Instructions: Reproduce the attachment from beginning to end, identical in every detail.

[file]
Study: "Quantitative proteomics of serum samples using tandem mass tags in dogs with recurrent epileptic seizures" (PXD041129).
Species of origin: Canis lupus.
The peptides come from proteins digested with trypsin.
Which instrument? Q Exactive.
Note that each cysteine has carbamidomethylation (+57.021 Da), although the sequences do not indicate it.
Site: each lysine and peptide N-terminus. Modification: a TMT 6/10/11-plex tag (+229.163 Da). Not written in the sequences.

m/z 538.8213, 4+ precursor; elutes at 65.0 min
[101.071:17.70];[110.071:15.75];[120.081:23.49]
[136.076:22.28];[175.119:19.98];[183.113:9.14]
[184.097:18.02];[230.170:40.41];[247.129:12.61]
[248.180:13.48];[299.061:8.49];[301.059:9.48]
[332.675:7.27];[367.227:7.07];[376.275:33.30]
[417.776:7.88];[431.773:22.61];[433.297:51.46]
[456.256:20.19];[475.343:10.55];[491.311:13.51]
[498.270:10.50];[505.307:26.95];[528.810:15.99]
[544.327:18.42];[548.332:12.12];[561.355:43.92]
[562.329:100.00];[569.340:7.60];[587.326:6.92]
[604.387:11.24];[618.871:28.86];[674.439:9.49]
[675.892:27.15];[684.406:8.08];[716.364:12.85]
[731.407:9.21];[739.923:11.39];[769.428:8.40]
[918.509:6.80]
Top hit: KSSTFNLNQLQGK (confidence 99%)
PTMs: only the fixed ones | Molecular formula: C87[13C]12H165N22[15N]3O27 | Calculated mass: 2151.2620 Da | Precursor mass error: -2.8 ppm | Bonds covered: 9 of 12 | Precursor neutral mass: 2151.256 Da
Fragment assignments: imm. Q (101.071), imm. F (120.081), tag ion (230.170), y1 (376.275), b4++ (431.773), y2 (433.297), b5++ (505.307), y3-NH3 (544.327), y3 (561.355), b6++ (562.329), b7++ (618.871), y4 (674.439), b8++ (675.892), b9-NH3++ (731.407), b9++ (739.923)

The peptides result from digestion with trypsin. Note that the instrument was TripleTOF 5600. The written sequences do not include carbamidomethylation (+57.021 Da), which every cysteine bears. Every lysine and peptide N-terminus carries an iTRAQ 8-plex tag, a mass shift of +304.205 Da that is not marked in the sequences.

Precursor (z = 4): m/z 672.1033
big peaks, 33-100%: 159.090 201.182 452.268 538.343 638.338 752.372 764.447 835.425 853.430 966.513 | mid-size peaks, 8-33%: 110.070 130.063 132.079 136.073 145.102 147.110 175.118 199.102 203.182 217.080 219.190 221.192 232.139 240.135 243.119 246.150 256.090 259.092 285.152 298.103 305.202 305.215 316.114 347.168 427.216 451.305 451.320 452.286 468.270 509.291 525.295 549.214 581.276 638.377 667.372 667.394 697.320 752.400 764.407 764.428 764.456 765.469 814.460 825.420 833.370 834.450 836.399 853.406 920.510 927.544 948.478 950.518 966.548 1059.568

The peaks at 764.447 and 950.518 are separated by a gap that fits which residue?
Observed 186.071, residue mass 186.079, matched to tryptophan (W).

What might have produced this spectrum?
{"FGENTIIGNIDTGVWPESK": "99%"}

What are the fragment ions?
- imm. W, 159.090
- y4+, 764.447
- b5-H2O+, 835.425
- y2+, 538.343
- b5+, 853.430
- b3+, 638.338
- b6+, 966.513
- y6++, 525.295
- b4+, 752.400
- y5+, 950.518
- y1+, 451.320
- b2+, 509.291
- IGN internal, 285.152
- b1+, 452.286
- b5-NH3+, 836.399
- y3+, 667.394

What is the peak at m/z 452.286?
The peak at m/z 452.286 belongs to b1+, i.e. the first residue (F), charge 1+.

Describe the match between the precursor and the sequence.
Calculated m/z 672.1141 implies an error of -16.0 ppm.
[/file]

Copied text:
Study: "Quantitative proteomics of serum samples using tandem mass tags in dogs with recurrent epileptic seizures" (PXD041129).
Species of origin: Canis lupus.
The peptides come from proteins digested with trypsin.
Which instrument? Q Exactive.
Note that each cysteine has carbamidomethylation (+57.021 Da), although the sequences do not indicate it.
Site: each lysine and peptide N-terminus. Modification: a TMT 6/10/11-plex tag (+229.163 Da). Not written in the sequences.

m/z 538.8213, 4+ precursor; elutes at 65.0 min
[101.071:17.70];[110.071:15.75];[120.081:23.49]
[136.076:22.28];[175.119:19.98];[183.113:9.14]
[184.097:18.02];[230.170:40.41];[247.129:12.61]
[248.180:13.48];[299.061:8.49];[301.059:9.48]
[332.675:7.27];[367.227:7.07];[376.275:33.30]
[417.776:7.88];[431.773:22.61];[433.297:51.46]
[456.256:20.19];[475.343:10.55];[491.311:13.51]
[498.270:10.50];[505.307:26.95];[528.810:15.99]
[544.327:18.42];[548.332:12.12];[561.355:43.92]
[562.329:100.00];[569.340:7.60];[587.326:6.92]
[604.387:11.24];[618.871:28.86];[674.439:9.49]
[675.892:27.15];[684.406:8.08];[716.364:12.85]
[731.407:9.21];[739.923:11.39];[769.428:8.40]
[918.509:6.80]
Top hit: KSSTFNLNQLQGK (confidence 99%)
PTMs: only the fixed ones | Molecular formula: C87[13C]12H165N22[15N]3O27 | Calculated mass: 2151.2620 Da | Precursor mass error: -2.8 ppm | Bonds covered: 9 of 12 | Precursor neutral mass: 2151.256 Da
Fragment assignments: imm. Q (101.071), imm. F (120.081), tag ion (230.170), y1 (376.275), b4++ (431.773), y2 (433.297), b5++ (505.307), y3-NH3 (544.327), y3 (561.355), b6++ (562.329), b7++ (618.871), y4 (674.439), b8++ (675.892), b9-NH3++ (731.407), b9++ (739.923)

The peptides result from digestion with trypsin. Note that the instrument was TripleTOF 5600. The written sequences do not include carbamidomethylation (+57.021 Da), which every cysteine bears. Every lysine and peptide N-terminus carries an iTRAQ 8-plex tag, a mass shift of +304.205 Da that is not marked in the sequences.

Precursor (z = 4): m/z 672.1033
big peaks, 33-100%: 159.090 201.182 452.268 538.343 638.338 752.372 764.447 835.425 853.430 966.513 | mid-size peaks, 8-33%: 110.070 130.063 132.079 136.073 145.102 147.110 175.118 199.102 203.182 217.080 219.190 221.192 232.139 240.135 243.119 246.150 256.090 259.092 285.152 298.103 305.202 305.215 316.114 347.168 427.216 451.305 451.320 452.286 468.270 509.291 525.295 549.214 581.276 638.377 667.372 667.394 697.320 752.400 764.407 764.428 764.456 765.469 814.460 825.420 833.370 834.450 836.399 853.406 920.510 927.544 948.478 950.518 966.548 1059.568

The peaks at 764.447 and 950.518 are separated by a gap that fits which residue?
Observed 186.071, residue mass 186.079, matched to tryptophan (W).

What might have produced this spectrum?
{"FGENTIIGNIDTGVWPESK": "99%"}

What are the fragment ions?
- imm. W, 159.090
- y4+, 764.447
- b5-H2O+, 835.425
- y2+, 538.343
- b5+, 853.430
- b3+, 638.338
- b6+, 966.513
- y6++, 525.295
- b4+, 752.400
- y5+, 950.518
- y1+, 451.320
- b2+, 509.291
- IGN internal, 285.152
- b1+, 452.286
- b5-NH3+, 836.399
- y3+, 667.394

What is the peak at m/z 452.286?
The peak at m/z 452.286 belongs to b1+, i.e. the first residue (F), charge 1+.

Describe the match between the precursor and the sequence.
Calculated m/z 672.1141 implies an error of -16.0 ppm.